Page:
Tree Fear. I was reminded of this dark, chlorophyllic time in Kiddom by a recent post of Kathy, over at the Junk Drawer.
It seems her sunflowers are stalking her, growing unnaturally large entirely too quickly, in their unholy mission to... I don't know... peer in her windows and watch her funk dancing to Nelly.
And suddenly, the image of these sunflowers—waiting... lurking... drooling dry-roasted seeds, even—it took me back to my own leafy, yet funk-free, toddler terror: the slathering, vegetative monster I'd dubbed, "Bamboo."
See, somehow, at about age four, I'd been allowed to watch the horror film Day of the Triffids. (Yes, I know, I know... but it was the 70s. Nobody worried about kid trauma in the 70s. We also ate lead paint chips and rode in the front seat on our mom's lap unseatbelted while juggling knives. You lose little Timmy to a tragic riding-while-knife-juggling accident? Just make sure you have a spare kid, no big deal. Things are different today.)
Anyway, Day of the Triffids is a 60s monster flick where alien spores from a meteor shower grow into man-eating trees, which uproot themselves for some Human Slurpee take-out.
And while modern viewers might see the film as a metaphor for the Red Scare and yadda-yadda-yadda... what my teeny tot brain got out of the film was that our nation's friendly forests actually had an insidious plan. To lure us in with shade, and nuts, and something nifty to climb...
Then drain us like K-Mart ICEE machines.
From this, you can probably tell my contact with Actual Nature was not exactly often. I mean, I was from north-central New Jersey. Aside from the potted plants at the mall, Actual Nature only came in any sort of bulk on the annual camping trip to Cape May...
The place where my Tree Fear branched out.
I look now at the campground's web site and feel an ironic chuckle bubble up:
Our wooded park will provide you with the pleasures of the forest, yet you're only minutes away from the beaches and oceans that have made our area famous.
Yeah, pleasure of the forest, all right. Like the grasping tree branches tap, tap, tapping on the roof of the Dodge Family Wagon, where I lay in the overhead bunk bed. Just an inch of fiberglass between me and being sycamore-slurped.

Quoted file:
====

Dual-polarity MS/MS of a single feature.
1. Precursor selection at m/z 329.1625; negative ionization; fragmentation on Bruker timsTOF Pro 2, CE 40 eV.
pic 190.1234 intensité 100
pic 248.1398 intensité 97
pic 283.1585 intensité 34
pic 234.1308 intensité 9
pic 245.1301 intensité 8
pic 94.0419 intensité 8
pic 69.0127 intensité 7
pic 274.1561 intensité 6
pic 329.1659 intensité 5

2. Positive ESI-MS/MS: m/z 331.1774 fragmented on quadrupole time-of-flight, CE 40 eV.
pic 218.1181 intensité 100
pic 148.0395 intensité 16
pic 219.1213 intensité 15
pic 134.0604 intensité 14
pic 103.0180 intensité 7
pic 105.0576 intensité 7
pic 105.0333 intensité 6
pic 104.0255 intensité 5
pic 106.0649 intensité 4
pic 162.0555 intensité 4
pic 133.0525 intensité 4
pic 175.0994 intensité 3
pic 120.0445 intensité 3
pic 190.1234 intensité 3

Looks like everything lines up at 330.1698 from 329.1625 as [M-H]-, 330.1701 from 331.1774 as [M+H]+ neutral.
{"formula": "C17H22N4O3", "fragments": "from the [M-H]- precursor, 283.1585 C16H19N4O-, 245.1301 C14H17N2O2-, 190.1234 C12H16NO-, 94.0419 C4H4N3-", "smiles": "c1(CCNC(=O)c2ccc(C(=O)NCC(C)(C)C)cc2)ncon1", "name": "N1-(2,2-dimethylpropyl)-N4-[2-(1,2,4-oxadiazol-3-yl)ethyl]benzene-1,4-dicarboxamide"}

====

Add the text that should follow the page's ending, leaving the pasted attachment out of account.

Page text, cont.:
So I named my foliagey fear "Bamboo." To little kid ears, it had all the sound-effects of terror wrapped into its very word. "Bam!": it sneaks up and gets you. "Boo!": well, y'know... just "boo." To a little kid brain, "Boo" gave it the extra edge.
I did not know from gently swaying Japanese garden plants and Zen.
Anyway, my poor parents learned the hard way of my fear of this carnivorous deciduous. During our first thunderstorm at the campgrounds, as coastal winds began to whip, rattle and twist the objects of my concerns, I made my neurosis known with a certain amount of... um... flair.
"Bamboo's comin'... Bamboo's comin'..." I uttered, whimpering and rocking-- probably not wholly unlike the token creepy child in any horror flick of the era.
It was good I was keeping up with the trends.
The parents, well, they finally got out of me what the issue was though a series of 20-questions, followed by some blame tossing about who left Day of the Triffids on...
And then they stacked "Bamboo" into my Fear Pile along with:
- "Concerns I will slip through the cracks of the boardwalk and drown in the ocean below"
- "Concerns I will go down the drain with the bathwater"
- "Concerns I will be eaten by the skeletons on the Pirates of the Caribbean Ride"
- And mayonnaise.
I'm okay on the first three these days.
But, alas, mayo. (shudder) Give me a man-eating tree any day!
So tell me-- do you recall being afraid of something in particular as a kid? Or do your kids have a fear that simply makes you scratch your head?